2 │ Joseph  B               3  Time[15:05:00, 15:06:00, 15:07:0…


a small benefit of transform is that is is easier to put this operation in a chain of transformations as it takes and returns a data frame.

Once you have a df2 data frame then you need to flatten the :Start_Time column into multiple rows. This is easily done using the flatten function like this:

julia> flatten(df2, :Start_Time)
5×4 DataFrame
Row │ Name    Channel  Duration  Start_Time
│ String  String   Int64     Time
─────┼───────────────────────────────────────
1 │ John    A               2  16:00:00
2 │ John    A               2  16:01:00
3 │ Joseph  B               3  15:05:00
4 │ Joseph  B               3  15:06:00
5 │ Joseph  B               3  15:07:00


and you are done!

For sure I know DataFrames.jl much better than Pandas. However, what I feel (and I am for sure biased here) is that it is much easier to reason about what DataFrames.jl code does.

# The solution using iteration

Another approach that could be used to handle this task would be to construct the resulting data frame incrementally. In this case it is a bit more complex than the flatten solution, but it is very often quite convenient so I thought to show it. Here is the code:

julia> df3 = DataFrame()
0×0 DataFrame

julia> for row in eachrow(df)
chunk = repeat(DataFrame(row), row.Duration)
chunk.Start_Time .+= Minute.(0:row.Duration-1)
append!(df3, chunk)
end

julia> df3
5×4 DataFrame
Row │ Name    Channel  Duration  Start_Time
│ String  String   Int64     Time
─────┼───────────────────────────────────────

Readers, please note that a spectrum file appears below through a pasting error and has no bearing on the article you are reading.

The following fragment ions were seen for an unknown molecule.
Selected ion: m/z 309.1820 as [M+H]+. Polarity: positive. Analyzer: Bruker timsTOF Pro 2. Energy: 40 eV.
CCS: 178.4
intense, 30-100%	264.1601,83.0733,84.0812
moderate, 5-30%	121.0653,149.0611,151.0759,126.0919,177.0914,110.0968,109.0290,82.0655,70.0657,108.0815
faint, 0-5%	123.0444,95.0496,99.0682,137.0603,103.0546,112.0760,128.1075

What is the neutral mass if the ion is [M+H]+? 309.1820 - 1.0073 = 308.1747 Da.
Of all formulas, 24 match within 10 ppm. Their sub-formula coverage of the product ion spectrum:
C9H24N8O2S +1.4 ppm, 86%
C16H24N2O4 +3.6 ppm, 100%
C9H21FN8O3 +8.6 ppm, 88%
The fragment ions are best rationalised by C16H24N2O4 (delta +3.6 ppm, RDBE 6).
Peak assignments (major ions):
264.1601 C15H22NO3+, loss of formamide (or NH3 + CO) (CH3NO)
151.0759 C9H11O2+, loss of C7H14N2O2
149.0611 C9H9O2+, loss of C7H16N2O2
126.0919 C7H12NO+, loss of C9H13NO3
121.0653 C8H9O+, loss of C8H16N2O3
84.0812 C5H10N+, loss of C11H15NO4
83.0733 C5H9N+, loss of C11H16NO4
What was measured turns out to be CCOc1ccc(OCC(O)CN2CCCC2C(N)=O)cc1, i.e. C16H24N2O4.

1 │ John    A               2  16:00:00
2 │ John    A               2  16:01:00
3 │ Joseph  B               3  15:05:00
4 │ Joseph  B               3  15:06:00
5 │ Joseph  B               3  15:07:00


or

julia> df4 = DataFrame()
0×0 DataFrame

julia> for row in eachrow(df), i in 0:row.Duration-1
push!(df4, row)
df4.Start_Time[end] += Minute(i)
end

julia> df4
5×4 DataFrame
Row │ Name    Channel  Duration  Start_Time
│ String  String   Int64     Time
─────┼───────────────────────────────────────
1 │ John    A               2  16:00:00
2 │ John    A               2  16:01:00
3 │ Joseph  B               3  15:05:00
4 │ Joseph  B               3  15:06:00
5 │ Joseph  B               3  15:07:00


The point of these examples is that append! and push! are quite fast in DataFrames.jl and I find them easy to reason about.

# Conclusion

I hope that you found these examples useful. In particular functions like flatten are easy to forget about while they often are very handy, especially in combination with the fact that data frame can store objects of any type in its columns.

In particular, you can store a vector of vectors or a vector of structs as a data frame column. This is a type of storage that users of such data bases as BigQuery or Snowflake tend to like. An especially notable feature of this functionality is that such data frames can be easily written to and read back from a file using e.g. Arrow.jl.

If you would like to check out another example of using a vector of vectors as a column of a data frame you can have a look at notebook 5 of the JuliaAcademy DataFrames.jl tutorial.